Alva Pathfinder Project: reflections one year on

Illustration of a park beside a road. There are people walking through the park and exercising.
Published: 14/02/2023

Whilst work is ongoing in Alva, we have been looking back to understand the lessons we can learn from using a collaborative whole-place approach to regeneration.

Our reflections

We wanted to understand the impacts, benefits and wider lessons from this pilot project in Alva, which tests the Place Principle in action. 

To do this, we interviewed one of the key clients at Clackmannanshire Council and performed analysis and evaluation with our team at Architecture and Design Scotland.

This blog explores:

All quotes from our client at Clackmannanshire Council

"The start [of the project] was small – discreet and focussed – but then we realised, ‘we can’t think about this, without thinking about that; and we can’t think about this group without thinking about them’."

How the Place Principle can maximise impacts and investments

This project started by looking to develop a pilot scheme for older people in Alva (specifically on the Glentana Mill site), but expanded to look more broadly at what the intended site could deliver. Instead of looking to solve one issue, we asked if there could be the potential to address a wide range of issues - including housing for families, a vibrant town centre and better streetscapes.

In order to capture all the different possibilities for the town, Architecture and Design Scotland selected a number of tools and techniques appropriate to the place and situation. There was a useful partnership with Scottish Futures Trust, who were in place to provide follow-through support relating to the delivery.

"The catalyst for saying we need to do more than just focus on the site, was a site visit to Alva [with council, planning, housing, Scottish Futures Trust and Architecture and Design Scotland] to walk around the town – that’s where the wider town approach came from."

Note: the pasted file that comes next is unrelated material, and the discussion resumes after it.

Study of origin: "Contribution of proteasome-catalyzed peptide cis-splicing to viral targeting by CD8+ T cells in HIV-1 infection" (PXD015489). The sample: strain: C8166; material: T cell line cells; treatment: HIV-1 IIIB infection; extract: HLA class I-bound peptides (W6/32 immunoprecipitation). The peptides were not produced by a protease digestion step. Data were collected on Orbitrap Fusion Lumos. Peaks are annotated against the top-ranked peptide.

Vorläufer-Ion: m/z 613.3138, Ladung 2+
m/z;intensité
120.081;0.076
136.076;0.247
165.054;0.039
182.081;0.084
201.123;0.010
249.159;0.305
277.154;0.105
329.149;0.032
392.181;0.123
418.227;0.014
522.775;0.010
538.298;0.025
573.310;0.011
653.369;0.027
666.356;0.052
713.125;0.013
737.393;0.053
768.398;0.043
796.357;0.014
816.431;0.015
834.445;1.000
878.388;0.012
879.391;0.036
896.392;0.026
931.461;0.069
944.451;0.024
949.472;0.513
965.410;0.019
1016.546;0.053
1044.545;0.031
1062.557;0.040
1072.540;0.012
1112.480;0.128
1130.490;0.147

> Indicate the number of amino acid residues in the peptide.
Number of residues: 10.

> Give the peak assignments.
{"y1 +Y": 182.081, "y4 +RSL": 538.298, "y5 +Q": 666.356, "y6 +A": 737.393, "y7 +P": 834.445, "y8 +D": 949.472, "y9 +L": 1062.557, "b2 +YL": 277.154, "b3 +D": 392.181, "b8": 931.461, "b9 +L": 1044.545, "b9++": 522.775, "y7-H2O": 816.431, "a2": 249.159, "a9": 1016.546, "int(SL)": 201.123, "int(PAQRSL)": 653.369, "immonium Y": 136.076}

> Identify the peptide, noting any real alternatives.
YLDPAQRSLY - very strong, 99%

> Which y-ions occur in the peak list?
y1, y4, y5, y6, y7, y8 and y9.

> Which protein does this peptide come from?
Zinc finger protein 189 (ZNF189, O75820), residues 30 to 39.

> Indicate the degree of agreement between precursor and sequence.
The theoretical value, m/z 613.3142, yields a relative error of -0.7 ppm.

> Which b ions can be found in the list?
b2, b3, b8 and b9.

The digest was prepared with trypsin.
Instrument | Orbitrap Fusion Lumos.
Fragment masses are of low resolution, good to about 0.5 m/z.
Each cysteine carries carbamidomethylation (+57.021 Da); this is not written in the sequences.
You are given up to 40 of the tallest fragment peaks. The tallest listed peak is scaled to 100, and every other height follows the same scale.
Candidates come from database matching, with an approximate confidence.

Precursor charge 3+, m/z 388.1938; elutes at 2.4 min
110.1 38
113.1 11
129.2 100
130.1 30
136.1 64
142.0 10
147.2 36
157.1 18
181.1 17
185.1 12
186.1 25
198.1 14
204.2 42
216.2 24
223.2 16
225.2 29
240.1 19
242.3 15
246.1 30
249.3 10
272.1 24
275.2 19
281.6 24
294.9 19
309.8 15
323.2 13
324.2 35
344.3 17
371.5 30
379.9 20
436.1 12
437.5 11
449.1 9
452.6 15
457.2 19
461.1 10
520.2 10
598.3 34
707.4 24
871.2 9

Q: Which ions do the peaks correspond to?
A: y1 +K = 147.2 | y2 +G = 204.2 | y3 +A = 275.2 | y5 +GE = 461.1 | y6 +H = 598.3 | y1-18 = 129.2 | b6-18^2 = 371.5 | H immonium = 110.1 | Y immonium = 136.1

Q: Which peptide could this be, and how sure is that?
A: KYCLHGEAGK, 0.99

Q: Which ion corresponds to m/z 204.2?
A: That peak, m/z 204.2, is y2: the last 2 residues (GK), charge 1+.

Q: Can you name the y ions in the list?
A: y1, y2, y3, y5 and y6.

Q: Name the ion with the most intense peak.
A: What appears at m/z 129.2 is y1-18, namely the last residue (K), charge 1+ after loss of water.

Benefits of a whole-place collaborative approach

In Alva, the process was an exercise in opening up engagement with other services and sectors, both national (Scottish Futures Trust / Architecture and Design Scotland) and local (Health Services).  This partnership working, and “having genuine community engagement, allows us to bring the community along on the journey rather than going to them with a pre-determined idea.”

“The Council are on a journey to a place based approach, and more cross service approach – the exercise of working in Alva has been good in terms of breaking down barriers, and to [let others in the local authority] see that this approach can bring a lot more than the council trying to do everything on its own.”

How did Architecture and Design Scotland support a whole-place approach?

Below is a summary of the ways we helped to establish a whole-place collaborative approach in Alva. It also reflects on some of the benefits of working with our team at Architecture and Design Scotland, some lessons we have learned along the way, as well as the different tools and approaches used.

We encourage and support discussions at an early stage, to help determine the perimeters of a project – both physically in terms of site and surroundings, but also if it needs to open up to a wider range of partners and stakeholders. We often find it useful to physically walk the site in question to get conversations moving.

We consider and advise on the best ways to engage, using a number of tools and techniques. It is important to acknowledge that different engagement methods require differing degrees of time, effort and energy, which needs early consideration. These include the following:


We advise and signpost different approaches and techniques to help capture opportunities and possibilities. These include community consultations, workshops, asset mapping sessions, and visualising scenarios.

Place Standard